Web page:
A person commits the crime of murder in the first degree when she or an accomplice attempts to commit robbery in the first or second degree and in the course of and in furtherance of such crime or in immediate flight from such crime she or another participant causes the death of a person other than one of the participants.
(Italics ours.) She seems to argue that the instruction is inconsistent with the statute because the statute contemplates that the person chargeable with felony murder be the principal in commission of the underlying felony. This argument ignores the legal status of an accomplice under Washington law.
 RCW 9A.32.030(1)(c) provides that a person is guilty of murder in the first degree when:
(c) He commits or attempts to commit the crime of either (1) robbery, in the first or second degree, (2) rape in the first or second degree, (3) burglary in the first degree, (4) arson in the first degree, or (5) kidnapping, in the first or second degree, and; in the course of and in furtherance of such crime or in immediate flight therefrom, he, or another participant, causes the death of a person other than one of the participants; . . .
(Italics ours.) Under RCW 9A.08.020(1), (2)(c), and (3)(a)(ii), a person who knowingly aids another in the commission of a crime is an accomplice, and is guilty of that crime. There is no separate crime of being an accomplice; accomplice liability is principal liability. See State v. Davis, 101 Wn.2d 654, 682 P.2d 883 (1984). "Participant" is not defined in the statute. In the context used, and by dictionary definition, it obviously means another person involved in the crime — i.e., another principal or accomplice.
RCW 9A.08.020(1), (2)(c), and (3)(a)(ii) provides:
"Liability for conduct of another — Complicity. (1) A person is guilty of a crime if it is committed by the conduct of another person for which he is legally accountable.
"(2) A person is legally accountable for the conduct of another person when: . . .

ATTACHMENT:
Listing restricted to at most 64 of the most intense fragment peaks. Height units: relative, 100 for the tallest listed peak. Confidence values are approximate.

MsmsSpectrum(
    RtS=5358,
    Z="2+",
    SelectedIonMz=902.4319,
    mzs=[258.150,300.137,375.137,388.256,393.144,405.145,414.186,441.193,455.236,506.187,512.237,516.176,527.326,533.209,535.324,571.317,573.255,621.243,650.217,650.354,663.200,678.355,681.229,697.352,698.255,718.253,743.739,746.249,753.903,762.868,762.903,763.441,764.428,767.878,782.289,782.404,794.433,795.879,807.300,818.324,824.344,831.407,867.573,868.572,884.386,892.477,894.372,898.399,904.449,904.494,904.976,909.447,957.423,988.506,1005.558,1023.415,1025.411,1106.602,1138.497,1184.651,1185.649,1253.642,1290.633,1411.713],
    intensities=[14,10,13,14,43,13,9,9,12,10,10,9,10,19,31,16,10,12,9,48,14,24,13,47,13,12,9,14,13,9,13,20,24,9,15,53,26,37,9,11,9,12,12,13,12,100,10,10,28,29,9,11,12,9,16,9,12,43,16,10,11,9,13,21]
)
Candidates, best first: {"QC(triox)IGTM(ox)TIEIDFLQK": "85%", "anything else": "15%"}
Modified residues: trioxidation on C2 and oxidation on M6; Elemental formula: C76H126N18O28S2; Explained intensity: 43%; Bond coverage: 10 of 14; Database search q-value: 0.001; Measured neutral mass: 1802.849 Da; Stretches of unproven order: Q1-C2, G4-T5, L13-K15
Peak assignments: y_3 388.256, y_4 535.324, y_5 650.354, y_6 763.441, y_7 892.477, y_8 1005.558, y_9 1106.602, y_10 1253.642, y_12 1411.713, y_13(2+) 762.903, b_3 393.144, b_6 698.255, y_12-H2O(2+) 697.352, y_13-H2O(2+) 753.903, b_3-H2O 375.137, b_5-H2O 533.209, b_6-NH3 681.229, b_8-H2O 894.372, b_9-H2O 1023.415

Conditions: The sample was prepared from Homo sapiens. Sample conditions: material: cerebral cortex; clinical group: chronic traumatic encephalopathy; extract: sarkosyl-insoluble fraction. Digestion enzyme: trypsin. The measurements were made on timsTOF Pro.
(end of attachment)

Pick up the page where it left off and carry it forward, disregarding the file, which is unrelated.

"(c) He is an accomplice of such other person in the commission of the crime.
"(3) A person is an accomplice of another person in the commission of a crime if:
"(a) With knowledge that it will promote or facilitate the commission of the crime, he
"(i) solicits, commands, encourages, or requests such other person to commit it; or
"(ii) aids or agrees to aid such other person in planning or committing it; or . . ."
Toomey planned the robbery with Dudley, carried his gun in her purse, and helped lure Marzulli into the alley. She cannot avoid responsibility for the shooting on the basis of her prearranged absence during the attempted robbery and ensuing murder. An accomplice is guilty of any crime( including murder, committed or attempted by his associate, whether he is present or not. State v. Valladares, 99 Wn.2d 663, 664 P.2d 508 (1983); State v. Landaker, 138 Wn. 267, 244 P. 555 (1926); State v. Dudrey, 30 Wn. App. 447, 635 P.2d 750 (1981). Toomey's guilt flows from her aid in putting into operation the crime which generated the murder. She fits squarely within the scope of RCW 9A.32.030(1)(c). The challenged instruction stated the law correctly.
 Finally, Toomey contends that the court erred in refusing her proposed instruction on the statutory defense to felony murder. That defense is available, under RCW 9A.32.030(1)(c), only if the defendant had no reasonable grounds to believe that any other participant was armed with a deadly weapon, instrument, article, or substance.
RCW 9A.32.030(1)(c) provides in pertinent part: "in any prosecution under this subdivision (1)(c) in which the defendant was not the only participant in the underlying crime, if established by the defendant by a preponderance of the evidence, it is a defense that the defendant:
"(i) Did not commit the homicidal act or in any way solicit, request, command, importune, cause, or aid the commission thereof; and
"(ii) Was not armed with a deadly weapon, or any instrument, article, or substance readily capable of causing death or serious physical injury; and
"(iii) Had no reasonable grounds to believe that any other participant was armed with such a weapon, instrument, article, or substance; and
"(iv) Had no reasonable grounds to believe that any other participant intended to engage in conduct likely to result in death or serious physical injury."
Toomey knew Dudley had a gun; she carried it for him and gave it to him just before the shooting. She argues, however, that she did not know it was loaded, having seen Dudley remove the bullets earlier in the evening and put them in his pocket. That does not get her very far. Under RCW 9A.04.110(6) a firearm is a deadly weapon, whether loaded or unloaded. Moreover, it simply was not reasonable for Toomey to assume that Dudley would ask her to bring the gun if he did not intend to use it, reloaded with the bullets she knew he had. She could not satisfy the requirements of the statute and there was no basis for the requested instruction.
PETRIE and REED, JJ., concur.
Review denied by Supreme Court January 4, 1985.